Many individuals are horrified to learn that someone they care about is addicted to Heroin. Many people get enraged, disappointed, and perplexed, unable to comprehend how it could have occurred. Unfortunately, many people who learn that a loved one is hooked on heroin or other narcotics had it there in front of their eyes for years before they realized it. When a member of the family or acquaintance asks, “Why can’t users just quit?” It irritates many addicts. They could technically do so, but the withdrawal symptoms are severe, as well as the psychological addiction is extremely strong.

Many people are unaware that many prescription medications produce withdrawal symptoms that are nearly comparable to those of Heroin. Morphine, Oxycontin, and Vicodin are other examples. The initial withdrawal symptoms emerge 8-12 hours after the last dose of Heroin when a person chooses to go cold turkey. That’s the time to get through what’s known as “dope sickness.” During this time, a person may have flu-like symptoms. However, after a person is no longer dope sick and doesn’t have dope sick symptoms, the psychological components of the addiction are beyond gone.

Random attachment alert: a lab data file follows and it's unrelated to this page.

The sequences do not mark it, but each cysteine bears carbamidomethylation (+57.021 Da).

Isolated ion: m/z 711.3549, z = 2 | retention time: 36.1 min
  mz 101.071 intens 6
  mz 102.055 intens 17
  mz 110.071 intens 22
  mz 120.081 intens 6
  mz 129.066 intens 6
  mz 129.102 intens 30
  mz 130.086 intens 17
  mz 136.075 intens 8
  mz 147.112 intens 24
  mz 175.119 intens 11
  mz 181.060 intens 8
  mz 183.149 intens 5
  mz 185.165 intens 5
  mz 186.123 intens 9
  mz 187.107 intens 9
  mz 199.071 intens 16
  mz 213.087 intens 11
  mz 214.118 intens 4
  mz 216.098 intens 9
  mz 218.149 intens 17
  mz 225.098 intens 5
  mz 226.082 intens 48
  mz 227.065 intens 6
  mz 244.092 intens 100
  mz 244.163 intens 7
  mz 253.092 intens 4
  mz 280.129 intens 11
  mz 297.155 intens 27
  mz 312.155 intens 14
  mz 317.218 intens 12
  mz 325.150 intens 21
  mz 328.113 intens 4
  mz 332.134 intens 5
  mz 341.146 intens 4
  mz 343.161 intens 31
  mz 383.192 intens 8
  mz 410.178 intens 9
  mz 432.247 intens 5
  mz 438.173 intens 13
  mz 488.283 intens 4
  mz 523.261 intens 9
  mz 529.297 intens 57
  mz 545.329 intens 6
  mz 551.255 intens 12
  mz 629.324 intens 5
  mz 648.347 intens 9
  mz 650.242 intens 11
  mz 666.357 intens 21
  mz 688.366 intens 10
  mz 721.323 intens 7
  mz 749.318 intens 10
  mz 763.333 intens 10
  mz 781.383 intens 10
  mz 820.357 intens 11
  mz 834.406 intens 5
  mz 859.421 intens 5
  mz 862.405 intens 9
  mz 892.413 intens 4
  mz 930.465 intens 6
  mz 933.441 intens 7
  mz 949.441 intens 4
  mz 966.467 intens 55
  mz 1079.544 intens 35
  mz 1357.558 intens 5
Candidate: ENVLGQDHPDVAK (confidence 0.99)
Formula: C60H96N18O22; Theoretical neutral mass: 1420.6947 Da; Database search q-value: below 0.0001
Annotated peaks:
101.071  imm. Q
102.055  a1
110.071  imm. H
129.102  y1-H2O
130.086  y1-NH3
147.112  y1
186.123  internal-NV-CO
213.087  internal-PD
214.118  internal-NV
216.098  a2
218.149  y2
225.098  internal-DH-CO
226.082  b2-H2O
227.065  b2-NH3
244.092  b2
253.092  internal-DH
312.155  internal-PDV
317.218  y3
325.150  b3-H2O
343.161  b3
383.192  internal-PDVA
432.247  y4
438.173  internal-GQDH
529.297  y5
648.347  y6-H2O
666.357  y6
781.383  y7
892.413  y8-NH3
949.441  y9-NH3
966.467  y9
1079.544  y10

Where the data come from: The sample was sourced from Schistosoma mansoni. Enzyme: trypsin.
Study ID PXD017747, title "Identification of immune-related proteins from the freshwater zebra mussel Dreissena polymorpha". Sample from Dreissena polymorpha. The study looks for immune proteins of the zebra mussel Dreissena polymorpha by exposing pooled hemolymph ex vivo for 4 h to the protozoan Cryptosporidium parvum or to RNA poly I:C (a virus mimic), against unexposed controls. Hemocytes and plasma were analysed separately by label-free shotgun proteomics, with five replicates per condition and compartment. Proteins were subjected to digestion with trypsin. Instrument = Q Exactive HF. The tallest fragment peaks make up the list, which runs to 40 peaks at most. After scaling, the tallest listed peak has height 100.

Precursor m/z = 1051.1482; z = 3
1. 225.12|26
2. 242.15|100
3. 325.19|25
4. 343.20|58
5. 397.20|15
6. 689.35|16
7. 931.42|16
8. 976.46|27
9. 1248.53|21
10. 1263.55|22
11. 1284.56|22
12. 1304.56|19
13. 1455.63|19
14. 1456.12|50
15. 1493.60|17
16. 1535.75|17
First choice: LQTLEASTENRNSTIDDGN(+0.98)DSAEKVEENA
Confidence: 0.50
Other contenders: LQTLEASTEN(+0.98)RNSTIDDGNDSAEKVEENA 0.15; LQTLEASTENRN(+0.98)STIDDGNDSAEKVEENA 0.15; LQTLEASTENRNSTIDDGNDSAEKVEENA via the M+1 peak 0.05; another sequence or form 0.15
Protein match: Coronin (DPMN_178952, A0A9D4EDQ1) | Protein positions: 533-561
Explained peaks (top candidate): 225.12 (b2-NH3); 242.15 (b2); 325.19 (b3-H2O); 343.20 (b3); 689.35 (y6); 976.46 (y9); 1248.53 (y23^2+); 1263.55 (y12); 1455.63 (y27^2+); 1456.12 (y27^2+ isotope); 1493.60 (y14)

Because heroin withdrawal is so unpleasant, it’s inhumane to force someone to go through it when a less painful alternative exists. After detox, an addict could go to inpatient recovery in a professional detox centre. Many past injuries can resurface during the first few days of heroin withdrawal. When the opiate is no longer in their system, their health problems resurface. A large number of drug addicts live on the streets and share needles. This puts them at a high risk of contracting HIV, Hepatitis, and other illnesses. This demands the use of a skilled detox facility.

Many rehabs offer addicts Suboxone during the first few days to help them cope with withdrawal. This makes the first part of detox more bearable. Some patients find that staying on Suboxone for a while following detox helps them avoid relapsing. Because it is rarely available without a prescription, an addict must visit a clinic, which might be inconvenient. And, because it is more cumulative than Heroin, it frequently frustrates users.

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